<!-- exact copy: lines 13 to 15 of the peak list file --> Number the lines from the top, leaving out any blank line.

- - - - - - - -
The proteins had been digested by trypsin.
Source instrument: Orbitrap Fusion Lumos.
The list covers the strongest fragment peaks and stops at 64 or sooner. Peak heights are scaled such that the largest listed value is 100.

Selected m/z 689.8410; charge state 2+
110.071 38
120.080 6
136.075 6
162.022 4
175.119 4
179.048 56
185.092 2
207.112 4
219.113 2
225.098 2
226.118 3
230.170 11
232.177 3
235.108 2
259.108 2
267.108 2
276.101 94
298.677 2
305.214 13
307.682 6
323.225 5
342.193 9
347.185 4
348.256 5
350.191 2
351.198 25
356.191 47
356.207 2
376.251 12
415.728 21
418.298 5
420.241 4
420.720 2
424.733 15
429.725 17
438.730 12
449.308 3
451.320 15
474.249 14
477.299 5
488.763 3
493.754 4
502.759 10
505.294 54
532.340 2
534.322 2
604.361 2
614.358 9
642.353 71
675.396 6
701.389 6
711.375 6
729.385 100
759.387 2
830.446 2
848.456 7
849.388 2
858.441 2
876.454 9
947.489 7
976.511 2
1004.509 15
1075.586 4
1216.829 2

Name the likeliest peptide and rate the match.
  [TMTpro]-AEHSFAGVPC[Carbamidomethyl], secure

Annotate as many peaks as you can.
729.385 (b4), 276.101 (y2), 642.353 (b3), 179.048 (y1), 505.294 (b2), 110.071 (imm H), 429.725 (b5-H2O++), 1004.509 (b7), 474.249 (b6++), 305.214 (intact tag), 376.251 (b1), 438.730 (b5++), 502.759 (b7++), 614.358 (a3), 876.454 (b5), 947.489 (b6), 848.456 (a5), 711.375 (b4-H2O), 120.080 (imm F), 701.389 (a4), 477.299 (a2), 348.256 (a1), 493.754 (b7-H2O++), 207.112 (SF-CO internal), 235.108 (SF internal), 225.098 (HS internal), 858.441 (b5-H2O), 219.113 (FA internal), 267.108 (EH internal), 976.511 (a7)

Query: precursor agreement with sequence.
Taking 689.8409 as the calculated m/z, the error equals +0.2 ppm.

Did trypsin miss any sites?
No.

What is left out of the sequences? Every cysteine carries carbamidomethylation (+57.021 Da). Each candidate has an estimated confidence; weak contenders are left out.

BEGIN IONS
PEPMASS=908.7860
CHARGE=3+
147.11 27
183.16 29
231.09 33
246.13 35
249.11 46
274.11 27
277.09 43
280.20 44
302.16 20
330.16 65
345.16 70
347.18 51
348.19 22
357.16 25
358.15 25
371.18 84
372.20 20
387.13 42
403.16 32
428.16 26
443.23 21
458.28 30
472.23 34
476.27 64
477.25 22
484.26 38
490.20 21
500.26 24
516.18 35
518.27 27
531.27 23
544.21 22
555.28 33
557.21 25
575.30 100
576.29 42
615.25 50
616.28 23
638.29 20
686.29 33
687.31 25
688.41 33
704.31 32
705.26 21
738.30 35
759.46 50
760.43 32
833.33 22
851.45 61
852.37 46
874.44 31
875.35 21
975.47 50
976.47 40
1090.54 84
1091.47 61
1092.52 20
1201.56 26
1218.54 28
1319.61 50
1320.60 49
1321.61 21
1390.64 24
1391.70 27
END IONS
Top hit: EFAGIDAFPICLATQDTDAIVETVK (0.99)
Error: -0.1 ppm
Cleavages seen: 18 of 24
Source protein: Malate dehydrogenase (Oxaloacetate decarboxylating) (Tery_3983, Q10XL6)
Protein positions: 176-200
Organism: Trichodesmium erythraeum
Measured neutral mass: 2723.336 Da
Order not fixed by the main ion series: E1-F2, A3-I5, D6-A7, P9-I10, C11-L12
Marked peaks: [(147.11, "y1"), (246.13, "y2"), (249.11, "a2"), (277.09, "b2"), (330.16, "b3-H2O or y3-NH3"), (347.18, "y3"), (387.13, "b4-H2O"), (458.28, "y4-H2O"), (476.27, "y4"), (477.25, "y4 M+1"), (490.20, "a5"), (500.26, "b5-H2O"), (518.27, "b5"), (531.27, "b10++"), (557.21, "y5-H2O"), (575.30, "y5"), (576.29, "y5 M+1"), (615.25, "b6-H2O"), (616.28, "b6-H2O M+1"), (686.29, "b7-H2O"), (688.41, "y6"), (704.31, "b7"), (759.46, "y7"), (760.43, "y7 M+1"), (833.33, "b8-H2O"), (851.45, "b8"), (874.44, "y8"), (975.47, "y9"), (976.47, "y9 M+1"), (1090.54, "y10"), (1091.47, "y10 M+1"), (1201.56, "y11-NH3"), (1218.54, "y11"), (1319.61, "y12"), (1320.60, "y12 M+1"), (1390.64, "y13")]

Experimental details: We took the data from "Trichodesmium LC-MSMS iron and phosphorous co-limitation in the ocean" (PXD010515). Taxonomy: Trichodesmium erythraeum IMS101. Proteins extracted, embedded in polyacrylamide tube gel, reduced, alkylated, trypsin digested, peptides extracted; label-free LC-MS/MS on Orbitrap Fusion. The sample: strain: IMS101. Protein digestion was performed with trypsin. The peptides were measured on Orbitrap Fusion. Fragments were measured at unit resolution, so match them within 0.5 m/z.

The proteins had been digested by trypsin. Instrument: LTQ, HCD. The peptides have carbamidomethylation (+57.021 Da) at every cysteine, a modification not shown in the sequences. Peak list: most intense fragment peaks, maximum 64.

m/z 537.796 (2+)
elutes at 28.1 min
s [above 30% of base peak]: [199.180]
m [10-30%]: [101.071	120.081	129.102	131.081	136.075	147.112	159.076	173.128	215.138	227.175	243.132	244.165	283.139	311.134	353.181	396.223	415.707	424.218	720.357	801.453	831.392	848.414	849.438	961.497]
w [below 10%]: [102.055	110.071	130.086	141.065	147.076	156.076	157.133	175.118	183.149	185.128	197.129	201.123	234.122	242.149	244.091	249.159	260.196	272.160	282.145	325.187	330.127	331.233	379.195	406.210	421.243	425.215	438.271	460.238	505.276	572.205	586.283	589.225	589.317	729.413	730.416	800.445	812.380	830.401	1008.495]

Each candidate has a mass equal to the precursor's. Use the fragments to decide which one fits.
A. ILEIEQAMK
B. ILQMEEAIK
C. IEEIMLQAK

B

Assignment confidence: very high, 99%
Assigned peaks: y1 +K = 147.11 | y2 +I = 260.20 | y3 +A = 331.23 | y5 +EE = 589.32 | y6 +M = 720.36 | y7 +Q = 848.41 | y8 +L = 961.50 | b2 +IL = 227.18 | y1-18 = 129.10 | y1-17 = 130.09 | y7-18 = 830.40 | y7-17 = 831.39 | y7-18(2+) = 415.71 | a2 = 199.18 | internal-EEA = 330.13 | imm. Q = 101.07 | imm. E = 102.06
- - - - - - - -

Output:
219.113 2
225.098 2
226.118 3